My little secret. I mentioned before that I did some writing. Here is the scoop. I write for our national quilting publication here in Canada. I have my own column. It is a humorous approach to quilting. Occasionally the editor feels the need to put in a little sidebar stating that my humour does not reflect the views of the magazine. I guess there is a need to warn the readers that this chick is very sarcastic. Such is life. I mean no harm to anyone, and I usually laugh my head off while I write them.
The editor, a dear sweet super talented woman, has given me permission to allow my articles to be put on my blog. So just to follow copyright procedures, this one is from the Summer 2010 CQA/ACC magazine.
My disclaimer is this, it is not one of my funniest. But it was my first one, so I think it deserves to be showcased too. As an aside, I do have an all time favourite article, and it will get published here. I still can't read it without laughing, and trust me when I say I have read it over 50 times.
I even have a name I write under, I call myself the 'Creative Cousin'. Anyway, have a read, and I hope you have one chuckle.
The Fabric Phenomenon
There is one thing that every quilter needs in order to create a quilt. I am not referring to chocolate, although that is an important tool in quilting, I am talking about fabric.
We need fabric to make our works of art. But it is more than that. We need it to sustain us. Every quilter has some experience in this area. I have met hundreds of quilters, and each is different in their fabric needs and wants. After careful research, I have come up with several types of quilters.
I will start with those quilters that buy fabric at the onset of every quilt. They must purchase new material as they start a new quilt. I call this group the Methodical Quilters. They have the same practiced method each time they begin a new quilt. They find a pattern, decide on the size of quilt, jot down the amount of fabric needed, and immediately drive to their favourite quilt shop. After a set amount of time looking at material, they purchase it, drive home and begin cutting it up. These quilters I admire. They set goals, work at it, and finish the quilt in a timely manner. They are a very rare breed. I don’t qualify for this group, chances are you don’t either.
I love the ‘Oh my gosh, I can’t believe I just found a quilt shop’ Quilters. The members of this group boast extreme politeness and thoughtfulness. Upon stumbling onto a new quilt store, (that they had secretly spent hours researching , then acting completely surprised when they find it), they go in and feel it is only courteous to buy something from this business to show their support and thankfulness that there was a store in the area they were shopping in. Guaranteed you know someone who fits into this group, as you probably always offer to go with them when they say they are going shopping.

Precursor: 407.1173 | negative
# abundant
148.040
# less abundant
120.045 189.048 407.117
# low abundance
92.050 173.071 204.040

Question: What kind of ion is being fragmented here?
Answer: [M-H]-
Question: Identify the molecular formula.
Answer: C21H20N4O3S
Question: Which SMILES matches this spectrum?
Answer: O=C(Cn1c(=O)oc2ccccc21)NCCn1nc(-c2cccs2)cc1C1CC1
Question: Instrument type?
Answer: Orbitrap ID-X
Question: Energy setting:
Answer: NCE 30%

There are some that take the scientific approach to quilting. I call this group the Fabric Scientists. These are the quilters that will pull several pieces of fabric out of their stash and look at them together, then separately, make notes, move them around in another manner, mix them up again, take more notes, and finally come up with a synopsis that they simply must purchase more fabric in order for this experiment ( quilt) to work.
I would be remiss if I didn’t mention the Scholarly Quilters. These women study the many topics of quilting. For example, one area is colour. In theory the colour wheel is discussed along with values, hues and intensity. When it comes to doing the practical, you are forced to go into your stash and create different examples showing the hues and values of several colours. At this point, the Scholarly
Quilter realizes that in order to achieve a better mark, it is imperative that they purchase more fabric. I sometimes take a course just to provide a more innovative excuse to my husband as to why I need more fabric, usually ending with the comment, “You don’t want me to fail the course, do you?”
The new trend is the Enviro Quilter. This person is the one that knows how important it is to recycle and reuse fabric. This is becoming very popular. You will find this quilter in second hand stores, rummage sales and even looking through your garbage. They produce fantastic quilts and save a lot of money. And what a great way to increase your stash.
Then there are the quilters that I envy. They are the ones that have worked hard their whole lives, raised their children, looked after their husbands and now it is their time to enjoy life. I call these ladies the Golden Quilters. They are the ones that go into a quilt store and buy whatever they want, whenever they want. These quilters deserve it, and I applaud them for getting to this point in their lives where they can enjoy themselves.
I think the most fun one to watch is the Impulsive Quilter. This one goes to every quilt show with the motive that they are not going to buy any fabric. They are simply there to take in the beauty of the quilts, and enjoy the company of other quilters. Nonetheless this quilter ends up in the vendors’ market every time with her wallet open. You can always zero in on the Impulsive Quilter by the comments made. “Oh, I really shouldn’t get this, I already have so much fabric.” Or “I don’t even know what I am going to use this for, but I simply must have it.”
My favourite line is when they get into the car with their friends and are doing a little show and share and the impulsive quilter exclaims, “I had no idea I bought so much!”